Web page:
Hiring the right people is one of the most important decisions a business can make. Regardless of industry, most companies require the following attributes of future hires: necessary hard skills, soft skills and experience to fill a given position. Hard skills and experience are, for the most part, quantifiable. Soft skills are more difficult to capture. Research suggests businesses historically hire based on knowledge and experience and then fire based on soft skills. As a result of this missing success indicator, businesses are turning to pre-hire assessments to weed out some of the candidates and create a better job fit, including neurological based-tools such as artificial intelligence.
The use of pre-hire soft skill assessments is growing, as companies attempt to be more predictive in their hiring process. According to the Talent Board’s 2017 Candidate Experience Research report, 89 percent of companies are using some form of pre-employment assessment tool — up from 82 percent in 2016. Using pre-hire assessments is estimated to be an $800-million market.
With this need to identify soft skills, businesses still tend to look for a quick-fix approach to hiring. Everyone wants some Holy Grail to rank candidates and offer up only the best. They want the latest and greatest technology to assess body language, facial expressions, voice inflection and word choices to reveal job-related soft skills. They want to feed all the resumes from top producers into a computer algorithm so a black box will indicate how to find the perfect fit.
No matter what selection criteria are selected, no tool should be solely used for the decision-making process. Most researchers agree that best practice hiring requires a combination of several data-gathering approaches to capture the value of a potential employee. Such approaches may include a résumé review, face-to-face structured interviews, and pre-hire assessments that help articulate specific job-related soft skills.
Employers should be cautious when selecting an assessment tool in the hiring process by keeping in mind that the goal is to put in place a predictability model that maintains defensible reliability and validity.
For example, before using any pre-hire assessment, a business may want to consider more basic concerns, especially in light of some of the newer approaches such as the use of artificial intelligence.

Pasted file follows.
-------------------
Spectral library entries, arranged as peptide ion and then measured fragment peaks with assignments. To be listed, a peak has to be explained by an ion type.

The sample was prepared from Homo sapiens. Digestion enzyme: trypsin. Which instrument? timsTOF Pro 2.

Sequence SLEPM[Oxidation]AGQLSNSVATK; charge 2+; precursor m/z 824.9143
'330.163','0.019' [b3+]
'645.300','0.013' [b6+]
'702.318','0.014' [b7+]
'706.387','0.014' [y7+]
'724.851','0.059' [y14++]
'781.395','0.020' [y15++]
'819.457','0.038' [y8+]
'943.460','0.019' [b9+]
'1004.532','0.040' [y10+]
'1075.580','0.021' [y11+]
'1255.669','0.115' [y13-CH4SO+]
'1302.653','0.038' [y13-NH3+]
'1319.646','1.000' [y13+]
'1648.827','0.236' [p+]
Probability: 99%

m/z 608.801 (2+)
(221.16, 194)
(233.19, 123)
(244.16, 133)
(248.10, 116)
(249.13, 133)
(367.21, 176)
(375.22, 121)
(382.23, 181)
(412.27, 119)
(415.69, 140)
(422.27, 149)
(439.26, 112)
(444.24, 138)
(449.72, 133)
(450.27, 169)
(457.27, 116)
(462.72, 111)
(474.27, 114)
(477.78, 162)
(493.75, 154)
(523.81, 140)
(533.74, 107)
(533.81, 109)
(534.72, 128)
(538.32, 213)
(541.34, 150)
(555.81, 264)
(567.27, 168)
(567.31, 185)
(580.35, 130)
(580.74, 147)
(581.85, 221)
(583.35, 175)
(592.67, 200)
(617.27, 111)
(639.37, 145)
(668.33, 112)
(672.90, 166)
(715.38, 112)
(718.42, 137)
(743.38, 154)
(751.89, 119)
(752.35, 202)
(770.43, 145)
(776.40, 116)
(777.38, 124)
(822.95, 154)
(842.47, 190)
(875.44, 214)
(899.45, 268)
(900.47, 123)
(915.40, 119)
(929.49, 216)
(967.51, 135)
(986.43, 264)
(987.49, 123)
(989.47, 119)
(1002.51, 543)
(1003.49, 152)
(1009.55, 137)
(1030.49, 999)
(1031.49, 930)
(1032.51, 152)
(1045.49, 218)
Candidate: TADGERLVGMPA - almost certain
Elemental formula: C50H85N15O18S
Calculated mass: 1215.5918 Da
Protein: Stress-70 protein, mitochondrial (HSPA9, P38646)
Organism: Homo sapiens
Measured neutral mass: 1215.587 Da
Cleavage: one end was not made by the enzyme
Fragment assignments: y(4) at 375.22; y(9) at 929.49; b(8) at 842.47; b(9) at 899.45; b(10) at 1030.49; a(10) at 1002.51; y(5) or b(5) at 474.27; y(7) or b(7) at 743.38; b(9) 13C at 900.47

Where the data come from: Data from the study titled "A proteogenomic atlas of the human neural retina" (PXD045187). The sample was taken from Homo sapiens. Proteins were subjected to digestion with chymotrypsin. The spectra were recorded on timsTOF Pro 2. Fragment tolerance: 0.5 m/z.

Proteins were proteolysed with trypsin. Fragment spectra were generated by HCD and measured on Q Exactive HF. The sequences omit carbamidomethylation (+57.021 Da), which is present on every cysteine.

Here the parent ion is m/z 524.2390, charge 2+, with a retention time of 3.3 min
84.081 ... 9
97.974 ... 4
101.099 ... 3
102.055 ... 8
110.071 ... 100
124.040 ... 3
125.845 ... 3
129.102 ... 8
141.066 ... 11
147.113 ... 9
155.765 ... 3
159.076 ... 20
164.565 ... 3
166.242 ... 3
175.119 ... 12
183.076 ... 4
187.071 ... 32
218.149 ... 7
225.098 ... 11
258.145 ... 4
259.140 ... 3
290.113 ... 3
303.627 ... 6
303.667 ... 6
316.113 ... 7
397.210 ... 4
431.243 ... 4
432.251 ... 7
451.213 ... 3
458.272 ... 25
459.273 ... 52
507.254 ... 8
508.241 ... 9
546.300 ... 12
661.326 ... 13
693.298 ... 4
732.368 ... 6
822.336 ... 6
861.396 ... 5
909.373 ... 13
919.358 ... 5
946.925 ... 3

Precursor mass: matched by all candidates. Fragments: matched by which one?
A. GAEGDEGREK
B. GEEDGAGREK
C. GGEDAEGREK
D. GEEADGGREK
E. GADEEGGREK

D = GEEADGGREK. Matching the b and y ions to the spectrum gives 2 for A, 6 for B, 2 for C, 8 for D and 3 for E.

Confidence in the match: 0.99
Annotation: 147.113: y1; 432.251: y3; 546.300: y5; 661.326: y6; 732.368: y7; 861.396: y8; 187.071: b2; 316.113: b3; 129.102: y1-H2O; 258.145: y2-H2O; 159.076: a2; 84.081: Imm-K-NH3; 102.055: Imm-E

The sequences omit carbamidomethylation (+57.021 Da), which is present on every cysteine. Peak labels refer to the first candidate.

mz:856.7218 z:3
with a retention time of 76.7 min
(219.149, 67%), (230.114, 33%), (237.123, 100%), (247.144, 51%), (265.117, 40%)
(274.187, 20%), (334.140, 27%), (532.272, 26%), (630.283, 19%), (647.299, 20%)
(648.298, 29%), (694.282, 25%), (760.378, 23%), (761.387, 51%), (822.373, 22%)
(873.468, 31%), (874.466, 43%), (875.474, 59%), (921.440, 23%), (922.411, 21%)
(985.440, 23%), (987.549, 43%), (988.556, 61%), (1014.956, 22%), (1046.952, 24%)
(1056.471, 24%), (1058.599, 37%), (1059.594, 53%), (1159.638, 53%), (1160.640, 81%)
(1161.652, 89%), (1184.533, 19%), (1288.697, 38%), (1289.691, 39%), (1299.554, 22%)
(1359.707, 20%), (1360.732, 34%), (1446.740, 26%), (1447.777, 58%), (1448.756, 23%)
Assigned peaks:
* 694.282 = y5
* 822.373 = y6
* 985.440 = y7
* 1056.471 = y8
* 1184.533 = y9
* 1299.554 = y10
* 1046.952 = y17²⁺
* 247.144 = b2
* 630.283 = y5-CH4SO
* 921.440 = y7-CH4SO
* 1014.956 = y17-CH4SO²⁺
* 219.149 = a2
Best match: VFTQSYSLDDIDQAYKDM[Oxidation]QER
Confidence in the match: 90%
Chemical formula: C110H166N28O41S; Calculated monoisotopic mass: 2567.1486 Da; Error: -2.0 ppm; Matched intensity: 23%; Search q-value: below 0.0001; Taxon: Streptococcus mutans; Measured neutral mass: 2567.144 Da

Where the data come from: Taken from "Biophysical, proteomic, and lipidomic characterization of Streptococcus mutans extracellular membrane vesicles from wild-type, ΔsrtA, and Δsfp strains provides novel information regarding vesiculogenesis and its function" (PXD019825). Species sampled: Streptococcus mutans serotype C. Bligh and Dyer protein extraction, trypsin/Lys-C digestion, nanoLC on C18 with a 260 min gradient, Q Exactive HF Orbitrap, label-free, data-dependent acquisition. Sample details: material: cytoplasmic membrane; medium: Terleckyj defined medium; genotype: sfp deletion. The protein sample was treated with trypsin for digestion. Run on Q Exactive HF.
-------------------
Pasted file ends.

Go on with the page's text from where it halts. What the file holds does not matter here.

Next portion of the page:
Does the assessment company provide evidence that the tool does not introduce adverse impact such as discrimination in some form?
A Business Insider article published in October revealed how Amazon fed 10 years of good-hire résumés into a system until the big data created a benchmark for performance. The problem with this is, the company forgot to tell the computer that gender hires had changed over that decade. As such, the algorithm was systematically rejecting women. This process applied an old paradigm that all we need to do is clone our best rather than benchmarking an actual job. Building for the future by hiring based on the past is not the best approach.
Does the assessment provide statistical documentation that the assessment measures job-related performance?
A September Wall Street Journal article explored two companies using data-science or artificial intelligence to determine who gets hired. While the process may in time prove to be both reliable and predictive, at present there is very little data to support that micro-facial expressions, voice inflection and positive word choices reveal job-related soft skills. The key in this concern is on job-related skills. Human resources professionals are aware of the need to collect only interviews and application material that are specifically job-related.
Technological advancements are occurring at an ever-increasing rate. Neurological discoveries and associated investigative tools are leading to new understandings of human behavior never before explored. While the future is bright, science requires time for peer review and refinement of new technologies.
Ron Bonnstetter, Ph.D. is senior vice president of research and development and director of the TTI SI Center for Applied Cognitive Research at TTI Success Insights in Scottsdale, Arizona.